The guy who engineered Jacques Villeneuve’s move to Formula One back in 1996 was Bernie Ecclestone.
Ever the marketing man, Ecclestone was worried that people were losing interest in F1 because Michael Schumacher was dominating (17 victories in 33 races in ‘94 and ‘95), Nigel Mansell had lost his magic after going off to race in CART and the only other driver of note, Damon Hill, had the charisma of a rug.
Ecclestone knew he needed a star – someone who had speed plus style. He needed someone flamboyant. And, hey, if he happened to have a name that would capture the hearts of F1 fans worldwide, so much the better.
Enter Jacques Villeneuve.
Fast forward to 2009-2010.
The new World Champion, Jenson Button, is a pretender. The World Champion once-removed, Lewis Hamilton, fell flat on his face when it came time to defend his title but seemed to have lost his luster in any event. The World Champion twice-removed, Kimi Raikkonen, has been exiled to Elba (otherwise known as the World Rally Championship).
The challengers? Only one, really. Sebastien Vettel is a nice young guy – and that’s the problem. He’s too nice. There’s no swagger, no arrogance about him. Sure, he’s a good driver and will probably be great before he’s through, but that doesn’t sell tickets and an impresario like Ecclestone knows it.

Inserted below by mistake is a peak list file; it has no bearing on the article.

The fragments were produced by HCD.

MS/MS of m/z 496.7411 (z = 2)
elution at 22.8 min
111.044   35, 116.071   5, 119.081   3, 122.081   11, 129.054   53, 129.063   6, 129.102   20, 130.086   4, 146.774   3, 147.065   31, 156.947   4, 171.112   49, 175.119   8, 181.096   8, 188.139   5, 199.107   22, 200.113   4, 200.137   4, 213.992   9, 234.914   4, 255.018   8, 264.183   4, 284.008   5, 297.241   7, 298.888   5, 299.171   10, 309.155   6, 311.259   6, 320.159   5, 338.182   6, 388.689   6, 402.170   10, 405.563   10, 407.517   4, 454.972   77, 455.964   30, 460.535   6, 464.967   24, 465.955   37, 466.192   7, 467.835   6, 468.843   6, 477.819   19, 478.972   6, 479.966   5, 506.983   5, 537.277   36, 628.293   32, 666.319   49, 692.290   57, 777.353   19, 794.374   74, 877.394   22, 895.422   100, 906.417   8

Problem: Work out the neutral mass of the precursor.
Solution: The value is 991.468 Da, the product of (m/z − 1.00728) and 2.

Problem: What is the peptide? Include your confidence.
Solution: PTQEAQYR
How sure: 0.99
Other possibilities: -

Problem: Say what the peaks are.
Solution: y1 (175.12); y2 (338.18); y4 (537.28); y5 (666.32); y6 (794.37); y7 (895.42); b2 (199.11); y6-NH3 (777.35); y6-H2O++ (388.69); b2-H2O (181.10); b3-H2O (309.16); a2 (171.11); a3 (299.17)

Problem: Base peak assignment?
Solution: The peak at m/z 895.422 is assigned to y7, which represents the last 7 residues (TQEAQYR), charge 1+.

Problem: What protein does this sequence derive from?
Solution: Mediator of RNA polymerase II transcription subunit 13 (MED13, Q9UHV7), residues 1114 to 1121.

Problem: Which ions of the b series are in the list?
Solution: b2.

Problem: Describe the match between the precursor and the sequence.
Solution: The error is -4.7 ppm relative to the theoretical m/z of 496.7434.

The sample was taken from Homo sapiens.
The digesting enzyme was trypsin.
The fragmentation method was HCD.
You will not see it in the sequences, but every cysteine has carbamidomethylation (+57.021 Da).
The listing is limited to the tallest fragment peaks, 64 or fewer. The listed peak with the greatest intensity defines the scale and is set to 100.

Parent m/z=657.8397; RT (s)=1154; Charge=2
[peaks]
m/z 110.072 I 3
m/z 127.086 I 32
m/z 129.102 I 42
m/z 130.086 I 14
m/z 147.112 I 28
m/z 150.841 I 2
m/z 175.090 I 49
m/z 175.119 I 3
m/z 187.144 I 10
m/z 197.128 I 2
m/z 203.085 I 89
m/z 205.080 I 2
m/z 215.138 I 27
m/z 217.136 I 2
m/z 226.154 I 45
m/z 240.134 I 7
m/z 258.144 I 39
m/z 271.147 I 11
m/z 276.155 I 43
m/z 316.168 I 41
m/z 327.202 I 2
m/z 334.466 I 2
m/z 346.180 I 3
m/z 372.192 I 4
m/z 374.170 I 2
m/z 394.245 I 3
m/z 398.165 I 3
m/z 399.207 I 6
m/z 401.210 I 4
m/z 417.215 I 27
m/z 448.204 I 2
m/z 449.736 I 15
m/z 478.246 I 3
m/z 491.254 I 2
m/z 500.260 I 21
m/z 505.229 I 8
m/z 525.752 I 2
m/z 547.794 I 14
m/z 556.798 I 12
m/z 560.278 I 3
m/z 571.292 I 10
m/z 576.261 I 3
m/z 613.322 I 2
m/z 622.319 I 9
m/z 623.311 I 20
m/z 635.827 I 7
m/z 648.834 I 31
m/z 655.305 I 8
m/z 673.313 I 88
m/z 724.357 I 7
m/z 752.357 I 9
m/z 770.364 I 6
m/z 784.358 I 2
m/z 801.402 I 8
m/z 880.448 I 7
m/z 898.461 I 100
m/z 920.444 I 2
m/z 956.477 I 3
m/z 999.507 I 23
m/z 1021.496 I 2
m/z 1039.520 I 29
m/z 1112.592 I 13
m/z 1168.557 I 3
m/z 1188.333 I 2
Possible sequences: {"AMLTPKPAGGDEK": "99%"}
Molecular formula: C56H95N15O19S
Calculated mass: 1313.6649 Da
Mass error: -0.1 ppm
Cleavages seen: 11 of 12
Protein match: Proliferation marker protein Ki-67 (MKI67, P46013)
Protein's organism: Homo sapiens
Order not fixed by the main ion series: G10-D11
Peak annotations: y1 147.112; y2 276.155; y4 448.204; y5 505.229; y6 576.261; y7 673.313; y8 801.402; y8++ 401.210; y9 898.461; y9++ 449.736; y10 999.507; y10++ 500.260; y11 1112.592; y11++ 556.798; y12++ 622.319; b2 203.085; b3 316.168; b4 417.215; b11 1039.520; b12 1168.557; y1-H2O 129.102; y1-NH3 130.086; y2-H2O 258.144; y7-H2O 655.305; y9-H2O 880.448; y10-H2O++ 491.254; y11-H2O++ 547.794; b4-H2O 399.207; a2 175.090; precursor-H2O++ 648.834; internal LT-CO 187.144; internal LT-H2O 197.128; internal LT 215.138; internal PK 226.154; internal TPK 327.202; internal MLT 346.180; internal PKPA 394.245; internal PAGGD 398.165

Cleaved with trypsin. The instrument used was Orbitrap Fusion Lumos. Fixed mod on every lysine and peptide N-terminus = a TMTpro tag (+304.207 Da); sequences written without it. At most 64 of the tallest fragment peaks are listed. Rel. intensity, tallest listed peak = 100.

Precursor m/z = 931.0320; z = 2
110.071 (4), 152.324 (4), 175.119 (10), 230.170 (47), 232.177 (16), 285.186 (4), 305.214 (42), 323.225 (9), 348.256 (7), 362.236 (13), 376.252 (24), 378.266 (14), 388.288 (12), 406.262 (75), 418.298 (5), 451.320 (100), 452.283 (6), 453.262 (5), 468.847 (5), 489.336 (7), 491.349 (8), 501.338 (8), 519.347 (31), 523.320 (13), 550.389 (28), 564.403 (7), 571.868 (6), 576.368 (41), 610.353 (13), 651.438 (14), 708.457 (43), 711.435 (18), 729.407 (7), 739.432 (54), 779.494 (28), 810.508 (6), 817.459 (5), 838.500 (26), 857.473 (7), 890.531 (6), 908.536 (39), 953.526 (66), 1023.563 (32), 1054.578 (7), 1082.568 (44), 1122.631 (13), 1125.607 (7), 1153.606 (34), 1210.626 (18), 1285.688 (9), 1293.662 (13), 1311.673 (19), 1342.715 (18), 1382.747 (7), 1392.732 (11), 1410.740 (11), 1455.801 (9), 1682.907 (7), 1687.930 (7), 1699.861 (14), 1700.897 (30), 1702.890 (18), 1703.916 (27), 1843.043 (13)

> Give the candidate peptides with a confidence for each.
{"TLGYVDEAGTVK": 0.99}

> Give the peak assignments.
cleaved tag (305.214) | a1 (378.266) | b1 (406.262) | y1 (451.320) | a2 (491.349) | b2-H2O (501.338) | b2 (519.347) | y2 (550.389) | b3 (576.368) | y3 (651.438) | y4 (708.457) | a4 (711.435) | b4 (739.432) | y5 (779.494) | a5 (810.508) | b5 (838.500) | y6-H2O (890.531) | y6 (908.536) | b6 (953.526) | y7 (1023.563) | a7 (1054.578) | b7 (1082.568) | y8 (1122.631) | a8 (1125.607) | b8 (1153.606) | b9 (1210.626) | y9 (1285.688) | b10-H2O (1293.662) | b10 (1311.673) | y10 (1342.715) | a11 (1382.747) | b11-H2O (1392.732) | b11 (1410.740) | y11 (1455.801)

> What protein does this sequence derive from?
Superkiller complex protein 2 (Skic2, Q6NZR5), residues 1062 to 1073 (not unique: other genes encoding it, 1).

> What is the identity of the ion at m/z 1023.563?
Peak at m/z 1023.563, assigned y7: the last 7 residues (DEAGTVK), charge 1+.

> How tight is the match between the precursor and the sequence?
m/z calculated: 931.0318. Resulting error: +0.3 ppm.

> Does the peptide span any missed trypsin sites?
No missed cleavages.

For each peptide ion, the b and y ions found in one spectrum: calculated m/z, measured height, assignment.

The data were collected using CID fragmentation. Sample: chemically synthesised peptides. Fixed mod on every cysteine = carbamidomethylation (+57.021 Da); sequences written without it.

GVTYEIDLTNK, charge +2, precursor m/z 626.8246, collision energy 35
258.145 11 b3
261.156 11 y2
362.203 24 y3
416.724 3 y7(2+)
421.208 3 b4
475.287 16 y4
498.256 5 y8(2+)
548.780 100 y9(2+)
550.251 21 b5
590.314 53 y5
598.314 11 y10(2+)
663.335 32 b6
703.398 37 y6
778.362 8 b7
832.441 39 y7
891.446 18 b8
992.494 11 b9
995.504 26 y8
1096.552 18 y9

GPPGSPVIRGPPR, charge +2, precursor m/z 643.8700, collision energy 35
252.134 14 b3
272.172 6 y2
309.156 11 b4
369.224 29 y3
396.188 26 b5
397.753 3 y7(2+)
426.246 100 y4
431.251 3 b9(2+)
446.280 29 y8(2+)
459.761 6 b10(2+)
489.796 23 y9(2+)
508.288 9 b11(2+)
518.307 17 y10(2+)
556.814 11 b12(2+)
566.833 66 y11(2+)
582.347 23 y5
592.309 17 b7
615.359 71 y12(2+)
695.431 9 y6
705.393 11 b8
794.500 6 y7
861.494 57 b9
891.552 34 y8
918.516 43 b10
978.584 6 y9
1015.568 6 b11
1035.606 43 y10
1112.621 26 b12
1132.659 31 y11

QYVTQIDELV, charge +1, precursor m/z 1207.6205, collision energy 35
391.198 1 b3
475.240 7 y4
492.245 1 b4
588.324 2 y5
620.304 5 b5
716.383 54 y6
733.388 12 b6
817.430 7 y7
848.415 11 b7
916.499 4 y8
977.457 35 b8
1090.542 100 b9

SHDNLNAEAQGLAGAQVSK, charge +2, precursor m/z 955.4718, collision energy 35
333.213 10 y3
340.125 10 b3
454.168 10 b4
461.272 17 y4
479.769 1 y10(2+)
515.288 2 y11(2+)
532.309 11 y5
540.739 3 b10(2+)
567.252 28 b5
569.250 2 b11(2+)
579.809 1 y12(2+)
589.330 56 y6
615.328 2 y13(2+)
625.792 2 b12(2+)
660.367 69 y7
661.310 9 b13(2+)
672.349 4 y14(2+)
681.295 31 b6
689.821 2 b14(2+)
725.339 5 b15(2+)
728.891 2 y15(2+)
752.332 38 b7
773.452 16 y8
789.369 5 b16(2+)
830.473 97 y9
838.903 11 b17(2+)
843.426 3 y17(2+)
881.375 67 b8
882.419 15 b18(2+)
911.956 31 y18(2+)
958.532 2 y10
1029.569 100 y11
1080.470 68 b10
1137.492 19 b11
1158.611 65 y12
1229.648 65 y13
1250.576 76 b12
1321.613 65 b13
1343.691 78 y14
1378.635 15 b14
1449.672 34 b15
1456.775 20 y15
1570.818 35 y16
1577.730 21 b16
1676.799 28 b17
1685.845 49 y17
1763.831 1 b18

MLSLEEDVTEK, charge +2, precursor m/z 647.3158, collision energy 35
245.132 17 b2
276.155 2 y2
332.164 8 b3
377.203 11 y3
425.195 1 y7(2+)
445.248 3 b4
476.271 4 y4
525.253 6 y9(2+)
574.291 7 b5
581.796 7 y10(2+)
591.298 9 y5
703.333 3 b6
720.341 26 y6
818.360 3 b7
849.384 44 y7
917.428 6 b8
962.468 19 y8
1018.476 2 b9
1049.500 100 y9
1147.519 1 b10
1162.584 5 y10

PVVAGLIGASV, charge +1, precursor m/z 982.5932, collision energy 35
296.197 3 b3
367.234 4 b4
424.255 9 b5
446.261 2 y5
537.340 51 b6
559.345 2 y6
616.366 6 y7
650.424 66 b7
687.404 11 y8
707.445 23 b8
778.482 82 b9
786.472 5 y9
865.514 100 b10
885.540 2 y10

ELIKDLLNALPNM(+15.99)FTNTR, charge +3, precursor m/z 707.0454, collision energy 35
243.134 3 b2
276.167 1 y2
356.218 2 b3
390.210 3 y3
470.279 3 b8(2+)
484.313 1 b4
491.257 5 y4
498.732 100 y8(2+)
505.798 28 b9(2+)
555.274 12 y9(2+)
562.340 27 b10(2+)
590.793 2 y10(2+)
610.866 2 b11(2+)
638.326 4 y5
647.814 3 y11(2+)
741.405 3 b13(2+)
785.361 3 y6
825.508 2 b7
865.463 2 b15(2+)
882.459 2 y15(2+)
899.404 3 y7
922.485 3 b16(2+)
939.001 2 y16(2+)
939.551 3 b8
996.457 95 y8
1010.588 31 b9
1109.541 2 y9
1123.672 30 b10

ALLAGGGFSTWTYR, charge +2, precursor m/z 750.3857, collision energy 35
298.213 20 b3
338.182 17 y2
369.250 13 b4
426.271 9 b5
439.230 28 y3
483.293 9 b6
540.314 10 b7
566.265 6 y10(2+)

In Bernie’s mind, it was 1994-95 all over again. The sport would be in trouble in 2010 unless a star was born – or re-born. Someone with speed and style. Someone flamboyant. Someone with a legendary name.
Someone like Michael Schumacher.
Now, the industry that is Formula One is dog-eat-dog, give-and-take unlike just about any other. The sport’s relationship with the media is particularly fascinating. Report the right thing and you’re in everybody’s good books. Report (or say) the wrong thing and you’ll find yourself on Elba with Kimi.
In short, reporters who cover F1 as their beat get access to people and events at Bernie’s pleasure and, as a result, are beholden to him.
When Felipe Massa was injured, Bernie – ever the opportunist – saw his chance. A phone call here, an email there and the return-of-Michael-Schumacher media campaign began in earnest. It is no coincidence that it started en masse and has never let up. Sure, there were bumps in the road – a motorcycle neck injury kept Michael from making his return with Ferrari – but there has literally not been a day since when there hasn’t been a "will he?" or "won’t he?" story coming from this paper or that Internet site.
Schumacher’s manager would say this one day, Ferrari’s management would say that the next. Michael, himself, would say maybe – "but I'm definitely thinking about it." Niki Lauda and Keke Rosberg would chime in with their two cents.
All this has been no accident. You can bet your bottom dollar that Bernie Ecclestone has been pulling the strings on this story from the start. Michael Schumacher’s official announcement today that he will drive for Mercedes GP in 2010 is the culmination of his efforts.
The man is a genius. Formula One has been saved once again.